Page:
All the way from Nashville, The Rachel Baiman Band will appear in concert in Katoomba on January 7.
The Americana songwriter and multi-instrumentalist is touring her new record Shame, described as a “rootsy wake-up call”.
Shame, is an exploration of growing up female in America. Despite the serious subject matter, the overall tenor of the album remains light while the arrangements depart from her stripped-down work with progressive folk duo 10 String Symphony.
Shame’s musical intensity is rooted within the current American political climate.
“I wasn’t necessarily trying to write songs that would be easy to listen to,” Baiman said of the project. “I wanted to write about reality, in all of it’s terror and beauty.”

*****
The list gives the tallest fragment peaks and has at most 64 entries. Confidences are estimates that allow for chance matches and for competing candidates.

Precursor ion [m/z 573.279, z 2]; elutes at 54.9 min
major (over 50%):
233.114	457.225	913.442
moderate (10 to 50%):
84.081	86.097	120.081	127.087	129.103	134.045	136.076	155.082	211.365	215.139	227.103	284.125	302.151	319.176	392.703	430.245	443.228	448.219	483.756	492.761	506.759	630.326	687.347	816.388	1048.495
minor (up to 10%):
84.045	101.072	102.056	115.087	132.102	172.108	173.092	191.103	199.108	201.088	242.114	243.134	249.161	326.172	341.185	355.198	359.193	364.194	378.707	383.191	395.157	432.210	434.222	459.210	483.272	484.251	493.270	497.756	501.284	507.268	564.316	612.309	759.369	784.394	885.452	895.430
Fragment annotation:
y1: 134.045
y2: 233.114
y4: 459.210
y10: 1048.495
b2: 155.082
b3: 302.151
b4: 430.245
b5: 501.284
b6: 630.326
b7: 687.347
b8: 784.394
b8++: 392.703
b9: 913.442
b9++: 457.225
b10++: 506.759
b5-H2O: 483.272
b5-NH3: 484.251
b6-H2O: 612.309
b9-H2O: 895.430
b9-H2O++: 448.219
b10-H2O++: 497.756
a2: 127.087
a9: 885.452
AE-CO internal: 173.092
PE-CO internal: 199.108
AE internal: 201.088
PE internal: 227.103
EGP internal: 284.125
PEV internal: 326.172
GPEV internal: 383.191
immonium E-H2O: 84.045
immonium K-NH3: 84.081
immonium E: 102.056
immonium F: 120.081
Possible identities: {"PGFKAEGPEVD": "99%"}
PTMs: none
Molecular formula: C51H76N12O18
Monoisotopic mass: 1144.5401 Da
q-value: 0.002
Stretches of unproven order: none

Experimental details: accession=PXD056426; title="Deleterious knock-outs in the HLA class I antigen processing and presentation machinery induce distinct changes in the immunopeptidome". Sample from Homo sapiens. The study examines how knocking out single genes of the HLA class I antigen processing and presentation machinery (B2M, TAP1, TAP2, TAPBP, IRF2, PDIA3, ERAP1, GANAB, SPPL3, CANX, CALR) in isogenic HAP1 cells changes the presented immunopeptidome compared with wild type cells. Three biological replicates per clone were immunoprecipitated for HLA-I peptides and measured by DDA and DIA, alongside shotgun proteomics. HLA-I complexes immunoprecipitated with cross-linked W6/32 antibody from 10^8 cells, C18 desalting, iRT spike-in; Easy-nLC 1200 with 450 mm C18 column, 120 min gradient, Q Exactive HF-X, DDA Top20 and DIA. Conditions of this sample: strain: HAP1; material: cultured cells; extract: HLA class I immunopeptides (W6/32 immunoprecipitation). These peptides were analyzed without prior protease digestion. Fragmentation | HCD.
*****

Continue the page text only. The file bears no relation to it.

From the title track about abortion politics, to love, sex, and abuse in relationships, to classism and inequality in her re-write of Andy Irvine’s working class anthem Never Tire of the Road, the album is ambitious, yet remains cohesive through Baiman’s personal perspective.
In addition to the release of her new solo album, Baiman is the co-founder of a new political group called Folk Fights Back, a musician-led national organisation that puts together benefit concerts and awareness events in response to the Trump administration.
As a teenager, Baiman found music to be a welcome escape from worrying about global politics. “When I moved to Nashville to pursue music it felt like something positive, beautiful and productive that I could put into the world,” she said.
Baiman appears upstairs at the Metropole Guesthouse in Katoomba on January 7, with special guests Piccolo Bear, the local folk bluegrass duo Vanessa Caspersz and Daniel Di Biase. Doors open at 5pm. More info: www.fusionboutique.com.au